‘King Kong’ goes digital
Meet Kong. King Kong. You’ve seen him before, but never like this. He might look older than the 1933 original, but he’s still a hairy brute with a nasty temper and a weakness for blondes.
Director Peter Jackson’s King Kong could prove to be a box-office slump buster, though it isn’t due until Dec. 14. But its teaser trailer will be unveiled on TV Monday and in theaters Wednesday as War of the Worlds opens. The preview of the action thriller starring Adrien Brody, Naomi Watts and Jack Black will be seen on 10 NBC-owned networks just before 9 ET.
Jackson has reached into the same Oscar-winning bag of tricks he used on the Lord of the Rings trilogy to turn the tragic monster from a Depression-era puppet to a 21st-century digital terror.
Andy Serkis, the human behind the computerized creature Gollum in Rings, provides Kong’s movements and acted opposite the actors on the set. “There’s a connection between him and Ann Darrow that’s really important,” Serkis says. Watts takes over Fay Wray’s scream duties as the struggling actress who ends up in Kong’s clutches.
As impressive as he is in the trailer, Kong is still a work in progress, says Jackson, calling from his native New Zealand. “We are deciding on the length of his fur, how tangled it should be, how much gray to work around the eyes.”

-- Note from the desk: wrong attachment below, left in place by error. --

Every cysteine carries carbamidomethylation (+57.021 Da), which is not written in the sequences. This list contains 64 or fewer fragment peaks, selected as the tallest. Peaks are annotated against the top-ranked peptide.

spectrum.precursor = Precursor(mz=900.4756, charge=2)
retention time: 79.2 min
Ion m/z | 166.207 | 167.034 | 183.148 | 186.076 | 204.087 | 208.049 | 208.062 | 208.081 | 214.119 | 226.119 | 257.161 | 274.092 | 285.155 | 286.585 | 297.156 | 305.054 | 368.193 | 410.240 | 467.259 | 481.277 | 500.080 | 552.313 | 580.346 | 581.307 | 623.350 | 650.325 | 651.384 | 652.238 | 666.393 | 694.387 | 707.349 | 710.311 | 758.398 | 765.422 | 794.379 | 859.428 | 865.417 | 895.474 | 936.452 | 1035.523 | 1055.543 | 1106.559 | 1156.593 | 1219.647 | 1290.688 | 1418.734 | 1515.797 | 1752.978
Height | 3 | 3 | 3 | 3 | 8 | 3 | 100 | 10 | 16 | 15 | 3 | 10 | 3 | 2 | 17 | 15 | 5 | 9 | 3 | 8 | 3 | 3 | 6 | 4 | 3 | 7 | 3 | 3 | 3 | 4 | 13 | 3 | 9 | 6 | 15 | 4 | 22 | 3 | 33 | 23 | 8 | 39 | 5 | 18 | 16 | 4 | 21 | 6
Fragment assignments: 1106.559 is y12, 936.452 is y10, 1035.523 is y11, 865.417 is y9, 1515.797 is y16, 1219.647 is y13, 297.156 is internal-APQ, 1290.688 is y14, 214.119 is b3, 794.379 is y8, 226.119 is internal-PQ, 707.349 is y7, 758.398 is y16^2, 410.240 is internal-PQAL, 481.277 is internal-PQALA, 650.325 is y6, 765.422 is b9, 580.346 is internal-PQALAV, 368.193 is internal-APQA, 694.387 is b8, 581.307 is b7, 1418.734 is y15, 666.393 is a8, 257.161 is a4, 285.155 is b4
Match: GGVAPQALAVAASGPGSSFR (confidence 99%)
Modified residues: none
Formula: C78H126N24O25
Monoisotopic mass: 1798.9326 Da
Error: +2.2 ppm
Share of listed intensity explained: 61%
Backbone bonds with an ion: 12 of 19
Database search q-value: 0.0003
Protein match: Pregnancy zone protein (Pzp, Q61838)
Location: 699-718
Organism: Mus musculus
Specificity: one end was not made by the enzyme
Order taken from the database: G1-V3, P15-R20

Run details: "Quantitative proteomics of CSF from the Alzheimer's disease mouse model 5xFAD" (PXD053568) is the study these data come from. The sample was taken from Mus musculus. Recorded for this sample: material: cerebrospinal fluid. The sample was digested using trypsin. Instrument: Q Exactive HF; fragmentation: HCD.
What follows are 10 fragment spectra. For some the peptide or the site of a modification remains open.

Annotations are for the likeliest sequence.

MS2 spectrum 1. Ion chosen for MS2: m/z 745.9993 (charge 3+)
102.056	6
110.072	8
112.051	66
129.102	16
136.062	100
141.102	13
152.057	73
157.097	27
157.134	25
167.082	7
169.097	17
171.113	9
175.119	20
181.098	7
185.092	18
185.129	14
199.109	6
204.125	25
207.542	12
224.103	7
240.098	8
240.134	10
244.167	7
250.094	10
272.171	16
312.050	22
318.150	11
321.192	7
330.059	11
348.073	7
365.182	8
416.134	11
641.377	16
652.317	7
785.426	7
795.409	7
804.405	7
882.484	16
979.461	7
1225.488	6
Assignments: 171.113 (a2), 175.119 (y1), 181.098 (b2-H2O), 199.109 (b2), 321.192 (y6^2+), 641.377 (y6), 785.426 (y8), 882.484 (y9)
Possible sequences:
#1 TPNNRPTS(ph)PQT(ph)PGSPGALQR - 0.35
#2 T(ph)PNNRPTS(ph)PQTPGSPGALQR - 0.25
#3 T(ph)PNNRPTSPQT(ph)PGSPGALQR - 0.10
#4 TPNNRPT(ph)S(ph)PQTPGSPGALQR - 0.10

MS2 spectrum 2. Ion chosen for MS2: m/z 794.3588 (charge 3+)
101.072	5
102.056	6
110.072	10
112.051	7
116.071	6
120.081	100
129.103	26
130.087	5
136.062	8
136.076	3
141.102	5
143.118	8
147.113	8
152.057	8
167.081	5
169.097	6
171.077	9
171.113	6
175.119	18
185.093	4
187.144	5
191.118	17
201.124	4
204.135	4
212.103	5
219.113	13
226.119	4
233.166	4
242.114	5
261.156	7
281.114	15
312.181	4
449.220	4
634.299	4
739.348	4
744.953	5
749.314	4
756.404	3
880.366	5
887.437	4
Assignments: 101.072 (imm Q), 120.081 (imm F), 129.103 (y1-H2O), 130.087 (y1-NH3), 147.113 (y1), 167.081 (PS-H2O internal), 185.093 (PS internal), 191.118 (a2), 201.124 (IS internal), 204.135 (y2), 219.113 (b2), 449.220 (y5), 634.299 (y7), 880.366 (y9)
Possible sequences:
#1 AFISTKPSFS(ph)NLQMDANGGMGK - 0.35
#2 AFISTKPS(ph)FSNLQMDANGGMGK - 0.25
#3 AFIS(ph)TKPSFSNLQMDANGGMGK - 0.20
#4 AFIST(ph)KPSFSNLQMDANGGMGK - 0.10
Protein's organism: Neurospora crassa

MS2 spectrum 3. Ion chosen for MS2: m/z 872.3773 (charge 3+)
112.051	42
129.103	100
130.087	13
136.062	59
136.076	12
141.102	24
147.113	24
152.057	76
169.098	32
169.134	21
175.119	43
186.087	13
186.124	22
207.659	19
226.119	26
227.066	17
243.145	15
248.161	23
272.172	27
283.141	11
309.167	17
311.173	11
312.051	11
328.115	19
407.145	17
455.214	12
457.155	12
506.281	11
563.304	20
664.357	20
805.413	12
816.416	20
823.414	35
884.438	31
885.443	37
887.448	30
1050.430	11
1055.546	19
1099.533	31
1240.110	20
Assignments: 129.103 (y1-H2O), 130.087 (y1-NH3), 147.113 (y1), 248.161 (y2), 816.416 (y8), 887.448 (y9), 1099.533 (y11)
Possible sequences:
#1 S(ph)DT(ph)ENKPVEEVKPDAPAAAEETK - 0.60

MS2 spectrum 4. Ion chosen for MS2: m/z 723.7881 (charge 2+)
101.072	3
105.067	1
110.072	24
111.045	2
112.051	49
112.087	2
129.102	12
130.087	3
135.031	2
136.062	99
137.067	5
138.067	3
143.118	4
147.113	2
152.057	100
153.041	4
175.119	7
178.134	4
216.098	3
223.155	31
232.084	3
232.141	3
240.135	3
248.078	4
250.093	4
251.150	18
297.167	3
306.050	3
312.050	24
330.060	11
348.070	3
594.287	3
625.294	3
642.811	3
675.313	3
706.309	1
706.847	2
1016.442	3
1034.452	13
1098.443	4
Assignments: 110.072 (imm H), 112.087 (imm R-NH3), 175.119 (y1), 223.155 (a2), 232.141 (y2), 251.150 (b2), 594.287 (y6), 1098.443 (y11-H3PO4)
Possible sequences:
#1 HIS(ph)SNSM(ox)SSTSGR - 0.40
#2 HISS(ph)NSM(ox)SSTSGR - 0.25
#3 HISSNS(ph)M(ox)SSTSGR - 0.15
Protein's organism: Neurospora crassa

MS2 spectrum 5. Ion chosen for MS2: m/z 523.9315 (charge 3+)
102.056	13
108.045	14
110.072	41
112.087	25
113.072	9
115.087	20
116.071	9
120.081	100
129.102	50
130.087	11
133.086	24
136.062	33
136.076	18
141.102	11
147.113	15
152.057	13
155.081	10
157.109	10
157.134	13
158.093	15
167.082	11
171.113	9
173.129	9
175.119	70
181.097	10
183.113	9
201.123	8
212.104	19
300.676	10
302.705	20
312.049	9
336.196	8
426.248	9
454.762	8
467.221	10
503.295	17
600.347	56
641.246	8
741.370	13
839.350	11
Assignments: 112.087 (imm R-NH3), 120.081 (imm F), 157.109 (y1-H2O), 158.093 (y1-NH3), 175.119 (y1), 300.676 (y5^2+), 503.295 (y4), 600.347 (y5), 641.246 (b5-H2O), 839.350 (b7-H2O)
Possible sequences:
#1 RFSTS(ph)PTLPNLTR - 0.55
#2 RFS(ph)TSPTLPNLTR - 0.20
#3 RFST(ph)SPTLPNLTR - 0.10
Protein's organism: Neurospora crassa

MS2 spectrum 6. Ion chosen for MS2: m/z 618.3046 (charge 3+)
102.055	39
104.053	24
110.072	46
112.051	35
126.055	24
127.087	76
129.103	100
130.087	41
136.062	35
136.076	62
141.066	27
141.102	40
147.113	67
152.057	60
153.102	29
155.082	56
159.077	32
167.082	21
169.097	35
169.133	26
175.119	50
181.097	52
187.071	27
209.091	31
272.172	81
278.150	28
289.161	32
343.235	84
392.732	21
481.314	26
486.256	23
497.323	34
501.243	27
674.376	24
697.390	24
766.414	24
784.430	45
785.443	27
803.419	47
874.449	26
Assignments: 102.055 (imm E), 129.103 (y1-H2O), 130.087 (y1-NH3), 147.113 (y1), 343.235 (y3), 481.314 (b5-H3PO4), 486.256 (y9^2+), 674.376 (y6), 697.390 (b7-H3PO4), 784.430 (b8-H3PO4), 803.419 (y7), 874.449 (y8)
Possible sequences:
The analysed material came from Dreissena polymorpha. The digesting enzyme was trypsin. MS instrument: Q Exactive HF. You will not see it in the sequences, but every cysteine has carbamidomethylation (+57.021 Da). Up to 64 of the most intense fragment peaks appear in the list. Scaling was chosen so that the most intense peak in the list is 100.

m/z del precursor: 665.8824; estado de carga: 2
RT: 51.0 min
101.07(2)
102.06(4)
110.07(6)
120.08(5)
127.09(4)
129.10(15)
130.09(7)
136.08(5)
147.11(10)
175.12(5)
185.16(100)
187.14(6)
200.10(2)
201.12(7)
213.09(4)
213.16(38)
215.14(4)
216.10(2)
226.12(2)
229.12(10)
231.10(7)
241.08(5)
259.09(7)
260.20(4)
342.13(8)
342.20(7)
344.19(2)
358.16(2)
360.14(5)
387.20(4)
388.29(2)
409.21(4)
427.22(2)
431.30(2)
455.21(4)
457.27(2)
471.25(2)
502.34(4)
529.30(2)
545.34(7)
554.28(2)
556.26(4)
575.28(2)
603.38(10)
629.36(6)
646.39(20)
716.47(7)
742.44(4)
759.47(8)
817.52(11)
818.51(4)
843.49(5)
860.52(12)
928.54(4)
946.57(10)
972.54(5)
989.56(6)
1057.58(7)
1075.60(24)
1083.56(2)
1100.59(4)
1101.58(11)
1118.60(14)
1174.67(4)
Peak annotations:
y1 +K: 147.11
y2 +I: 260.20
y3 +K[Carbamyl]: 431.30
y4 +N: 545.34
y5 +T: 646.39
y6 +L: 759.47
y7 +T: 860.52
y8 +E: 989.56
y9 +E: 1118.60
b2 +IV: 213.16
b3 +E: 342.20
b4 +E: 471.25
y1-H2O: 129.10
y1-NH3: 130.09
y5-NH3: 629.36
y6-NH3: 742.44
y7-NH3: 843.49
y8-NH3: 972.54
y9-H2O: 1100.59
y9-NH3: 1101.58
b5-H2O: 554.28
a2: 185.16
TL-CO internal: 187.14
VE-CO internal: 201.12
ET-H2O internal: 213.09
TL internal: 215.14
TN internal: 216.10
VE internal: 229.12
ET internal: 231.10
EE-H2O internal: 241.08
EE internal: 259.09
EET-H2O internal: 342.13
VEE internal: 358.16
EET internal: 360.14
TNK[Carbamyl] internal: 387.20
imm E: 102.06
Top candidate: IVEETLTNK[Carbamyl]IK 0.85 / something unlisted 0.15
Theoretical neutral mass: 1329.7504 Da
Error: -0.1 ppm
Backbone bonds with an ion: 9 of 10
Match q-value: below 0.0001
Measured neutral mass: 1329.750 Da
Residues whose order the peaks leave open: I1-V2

Photos of silverback gorillas were superimposed on Kong’s image, and tweaks were made. “He’s not the Hulk of gorillas. That’s the charm of Kong,” the director says. “He is past his prime and isn’t the super-virile ape of 30 years ago.”
Serkis, who studied gorilla behavior in Rwanda, also does grunt work on Kong’s behalf. “We developed a Kong-alyzer that allows him to make a lot of gorilla noises through a machine,” Jackson says.
The primate stands 25 feet (real gorillas top out at 6 feet) and is 120 to 150 years old (30 is normal in the wild, 50 in captivity). The most notable feature on the battered beast is his snaggletooth. “We had the notion that Kong’s jawbone was smashed in an ancient fight and mended itself at a crooked angle,” he says.
Watts says her relationship with Kong is more evolved than in the original or the derided 1976 remake with Jessica Lange. “He’s not picking off my clothes or blowing me dry with his breath,” she says. “It’s much more tender. There is something incredibly attractive about his power and masculinity. And isn’t that what we all want in a man?”
‘King Kong’ goes digital